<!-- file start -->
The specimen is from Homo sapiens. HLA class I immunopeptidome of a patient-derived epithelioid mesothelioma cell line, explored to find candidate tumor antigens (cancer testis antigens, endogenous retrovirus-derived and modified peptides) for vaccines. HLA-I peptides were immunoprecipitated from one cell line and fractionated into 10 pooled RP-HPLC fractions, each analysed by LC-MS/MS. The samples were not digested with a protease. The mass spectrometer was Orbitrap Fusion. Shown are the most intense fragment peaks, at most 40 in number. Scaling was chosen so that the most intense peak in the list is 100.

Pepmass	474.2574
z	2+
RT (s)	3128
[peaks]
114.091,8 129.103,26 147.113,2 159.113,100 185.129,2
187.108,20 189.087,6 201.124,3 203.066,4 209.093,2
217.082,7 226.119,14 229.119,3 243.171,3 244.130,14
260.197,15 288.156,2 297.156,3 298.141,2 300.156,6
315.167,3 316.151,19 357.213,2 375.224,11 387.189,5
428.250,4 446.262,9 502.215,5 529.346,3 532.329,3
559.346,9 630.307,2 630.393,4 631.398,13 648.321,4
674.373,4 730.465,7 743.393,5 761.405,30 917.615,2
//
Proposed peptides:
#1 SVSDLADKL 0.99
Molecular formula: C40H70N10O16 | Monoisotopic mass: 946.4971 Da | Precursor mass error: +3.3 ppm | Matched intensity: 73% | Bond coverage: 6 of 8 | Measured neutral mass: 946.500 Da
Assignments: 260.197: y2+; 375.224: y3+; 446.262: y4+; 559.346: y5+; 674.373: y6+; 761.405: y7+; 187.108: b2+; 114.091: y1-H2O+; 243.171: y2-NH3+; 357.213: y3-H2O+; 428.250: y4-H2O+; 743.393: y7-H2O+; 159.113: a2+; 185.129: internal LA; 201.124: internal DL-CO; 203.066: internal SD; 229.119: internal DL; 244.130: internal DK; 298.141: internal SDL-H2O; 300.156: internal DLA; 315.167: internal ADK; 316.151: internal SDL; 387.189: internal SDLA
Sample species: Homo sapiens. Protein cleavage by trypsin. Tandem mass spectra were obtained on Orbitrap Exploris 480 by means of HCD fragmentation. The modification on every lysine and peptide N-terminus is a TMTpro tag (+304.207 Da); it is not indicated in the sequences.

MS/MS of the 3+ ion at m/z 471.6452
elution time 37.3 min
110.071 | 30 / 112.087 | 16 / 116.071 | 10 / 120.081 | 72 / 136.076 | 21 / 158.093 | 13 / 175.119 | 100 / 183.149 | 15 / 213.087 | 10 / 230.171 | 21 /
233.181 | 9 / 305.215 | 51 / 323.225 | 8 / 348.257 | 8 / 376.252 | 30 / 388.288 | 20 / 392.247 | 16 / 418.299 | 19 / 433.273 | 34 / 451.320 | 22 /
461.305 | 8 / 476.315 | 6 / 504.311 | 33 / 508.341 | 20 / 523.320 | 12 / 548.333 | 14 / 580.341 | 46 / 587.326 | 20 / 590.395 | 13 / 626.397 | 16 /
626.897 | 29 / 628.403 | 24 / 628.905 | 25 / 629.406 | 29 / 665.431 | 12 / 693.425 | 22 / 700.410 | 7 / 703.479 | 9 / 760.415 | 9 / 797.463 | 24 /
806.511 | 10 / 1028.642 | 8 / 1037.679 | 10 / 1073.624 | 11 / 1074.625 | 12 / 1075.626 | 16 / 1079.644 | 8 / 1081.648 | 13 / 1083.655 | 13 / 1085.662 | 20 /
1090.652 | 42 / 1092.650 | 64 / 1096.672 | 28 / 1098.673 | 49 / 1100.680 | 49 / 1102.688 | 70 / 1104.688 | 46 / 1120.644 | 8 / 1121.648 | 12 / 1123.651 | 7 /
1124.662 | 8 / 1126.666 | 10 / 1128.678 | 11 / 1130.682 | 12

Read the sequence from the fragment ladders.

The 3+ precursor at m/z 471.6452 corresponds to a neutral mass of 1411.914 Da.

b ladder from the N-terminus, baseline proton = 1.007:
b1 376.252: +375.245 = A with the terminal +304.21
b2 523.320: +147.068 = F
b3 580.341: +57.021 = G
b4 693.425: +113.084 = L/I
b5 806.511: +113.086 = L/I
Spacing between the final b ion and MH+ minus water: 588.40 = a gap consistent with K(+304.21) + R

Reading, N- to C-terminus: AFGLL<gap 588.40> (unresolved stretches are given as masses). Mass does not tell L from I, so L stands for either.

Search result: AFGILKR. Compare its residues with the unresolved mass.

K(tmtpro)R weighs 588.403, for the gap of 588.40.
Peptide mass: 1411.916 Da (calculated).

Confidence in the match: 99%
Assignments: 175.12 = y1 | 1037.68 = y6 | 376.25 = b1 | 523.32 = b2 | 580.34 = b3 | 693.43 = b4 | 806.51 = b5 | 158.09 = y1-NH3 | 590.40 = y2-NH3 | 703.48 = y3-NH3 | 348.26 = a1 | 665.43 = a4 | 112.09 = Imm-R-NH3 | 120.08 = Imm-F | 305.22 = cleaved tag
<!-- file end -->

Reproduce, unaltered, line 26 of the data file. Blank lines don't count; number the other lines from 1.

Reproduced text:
806.511 | 10 / 1028.642 | 8 / 1037.679 | 10 / 1073.624 | 11 / 1074.625 | 12 / 1075.626 | 16 / 1079.644 | 8 / 1081.648 | 13 / 1083.655 | 13 / 1085.662 | 20 /